It’s estimated that approximately close to seven million people are currently living with scoliosis in the United States alone, and as the leading spinal condition amongst school-aged children, awareness is key. While there are never treatment guarantees, scoliosis that’s detected and treated early can be more responsive to treatment.
Not only is scoliosis a highly-prevalent modern spinal condition, it’s been around since ancient times. Greek for bent or crooked, skolios, was first described by Hippocrates. Initially thought to be caused by poor posture, we’ve since learned that a true scoliosis is structural.
Our understanding of scoliosis, and treatment efficacy, has evolved alongside our growing understanding of the condition over the years, so let’s go back to the beginning, when scoliosis was first discovered.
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Scoliosis is a spinal condition discovered in ancient Greece where it was first described and documented by Hippocrates (460-377 BC).
Greek for bent or crooked, skolios (scoliosis) means the development of an unnatural lateral spinal curvature with rotation.
Originally, the condition was thought to be caused by poor posture, but we’ve since learned that true scoliosis is structural: caused by a structural abnormality within the spine itself.
Scoliosis treatment has come a long way over the years. From being tied to wooden sticks and pulled and stretched painfully, patients have endured some interesting attempts to straighten a scoliotic spine.
Scoliosis introduces a lot of uneven forces to the spine, its surrounding muscles and nerves, and the entire body.
The biggest treatment breakthrough from ancient times to now was achieved by a Dr. J.R. Cobb in 1948, known as Cobb angle measurement.
The Cobb angle measurement is known as the gold standard in the diagnosis and assessment of scoliosis and is determined during X-ray; X-ray imaging allows me to fully see what’s happening in and around the spine.
When the spine’s natural and healthy curves are in place, its vertebrae (bones of the spine) are aligned as they should be, but if an unhealthy curve develops, the spine becomes misaligned, and this disrupts the biomechanics of the entire spine.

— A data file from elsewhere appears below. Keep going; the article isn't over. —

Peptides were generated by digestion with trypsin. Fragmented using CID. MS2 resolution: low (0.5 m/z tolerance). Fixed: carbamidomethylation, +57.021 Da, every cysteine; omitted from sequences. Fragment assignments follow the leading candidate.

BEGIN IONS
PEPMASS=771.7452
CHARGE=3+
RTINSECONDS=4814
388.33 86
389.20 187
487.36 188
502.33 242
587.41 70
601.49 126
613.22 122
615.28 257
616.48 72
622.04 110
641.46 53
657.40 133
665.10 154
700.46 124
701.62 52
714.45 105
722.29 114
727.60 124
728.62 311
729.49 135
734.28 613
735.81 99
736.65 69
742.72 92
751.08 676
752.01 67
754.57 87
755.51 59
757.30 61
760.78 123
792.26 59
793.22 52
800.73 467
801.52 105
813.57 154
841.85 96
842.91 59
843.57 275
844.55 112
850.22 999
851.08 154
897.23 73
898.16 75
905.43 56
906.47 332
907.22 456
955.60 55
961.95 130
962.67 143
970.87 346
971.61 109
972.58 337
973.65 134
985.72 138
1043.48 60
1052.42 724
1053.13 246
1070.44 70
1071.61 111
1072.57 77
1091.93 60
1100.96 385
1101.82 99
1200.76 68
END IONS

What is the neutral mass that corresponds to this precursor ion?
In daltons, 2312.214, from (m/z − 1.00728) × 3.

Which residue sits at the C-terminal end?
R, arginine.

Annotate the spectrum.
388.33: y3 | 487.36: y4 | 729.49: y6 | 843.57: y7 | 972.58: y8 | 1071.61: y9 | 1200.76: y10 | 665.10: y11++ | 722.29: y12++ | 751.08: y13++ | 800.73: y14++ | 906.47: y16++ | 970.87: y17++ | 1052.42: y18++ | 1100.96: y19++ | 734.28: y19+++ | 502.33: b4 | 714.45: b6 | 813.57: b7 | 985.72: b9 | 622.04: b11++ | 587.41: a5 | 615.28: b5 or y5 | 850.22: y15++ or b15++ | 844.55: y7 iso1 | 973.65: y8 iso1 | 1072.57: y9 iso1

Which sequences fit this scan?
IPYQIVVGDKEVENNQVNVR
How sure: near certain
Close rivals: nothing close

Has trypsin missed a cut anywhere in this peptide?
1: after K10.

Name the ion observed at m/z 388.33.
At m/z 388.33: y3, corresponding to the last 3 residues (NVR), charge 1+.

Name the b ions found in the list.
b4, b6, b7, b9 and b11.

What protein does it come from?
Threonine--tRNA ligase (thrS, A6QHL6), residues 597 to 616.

A patient’s Cobb angle is determined by drawing lines from the tops and bottoms of the curve’s most-tilted vertebrae, and the intersecting angle is expressed in degrees.
The higher a patient’s Cobb angle, the more out of alignment the spine is, and the more severe a condition:
Condition severity is a key condition variable that treatment plans are shaped around, and in the 1970s, bracing was introduced as a facet of scoliosis treatment.
The theory that the spine could be straightened by being forced into a straighter position through pressure over time birthed the idea of scoliosis bracing as a form of treatment.
In the early 1970s, it was discovered that a brace could be used to manage scoliosis progression by Ambroise Paré.
The theory behind bracing is that it can be used to apply pressure to the spine to force it into a better position, alignment, and improve posture.
The concept of bracing had been around for many years prior, but Paré was the first to apply bracing to children with unnatural spinal curves, and also the first to prescribe them for continuous use until skeletal maturity was reached.
To this day, corrective bracing is known as particularly effective on growing spines, and works by pushing the spine into a corrective position, rather than traditional bracing that squeezes the spine unnaturally, known to weaken it over time.
Just like there are different scoliosis treatment options that can produce different potential outcomes, not all scoliosis braces are created equal, and while traditional bracing has the main goal of stopping progression, corrective bracing has the goal of augmenting corrective results.
The first attempts at scoliosis treatment in the ancient world involved trying to support the spine by tying patients to sticks; this was the precursor of bracing, and also spinal fusion surgery that attaches rods with screws to the spine to hold it in place.
The traditional response to a scoliosis diagnosis is to watch and wait to see if a condition gets worse, but as a progressive condition, virtually all cases of scoliosis are going to get worse over time.
Also, it’s important to understand that as scoliosis progresses, it gets more complex to treat as the spine becomes increasingly rigid with progression, and the body has more time to adjust to the presence of an unnatural spinal curve.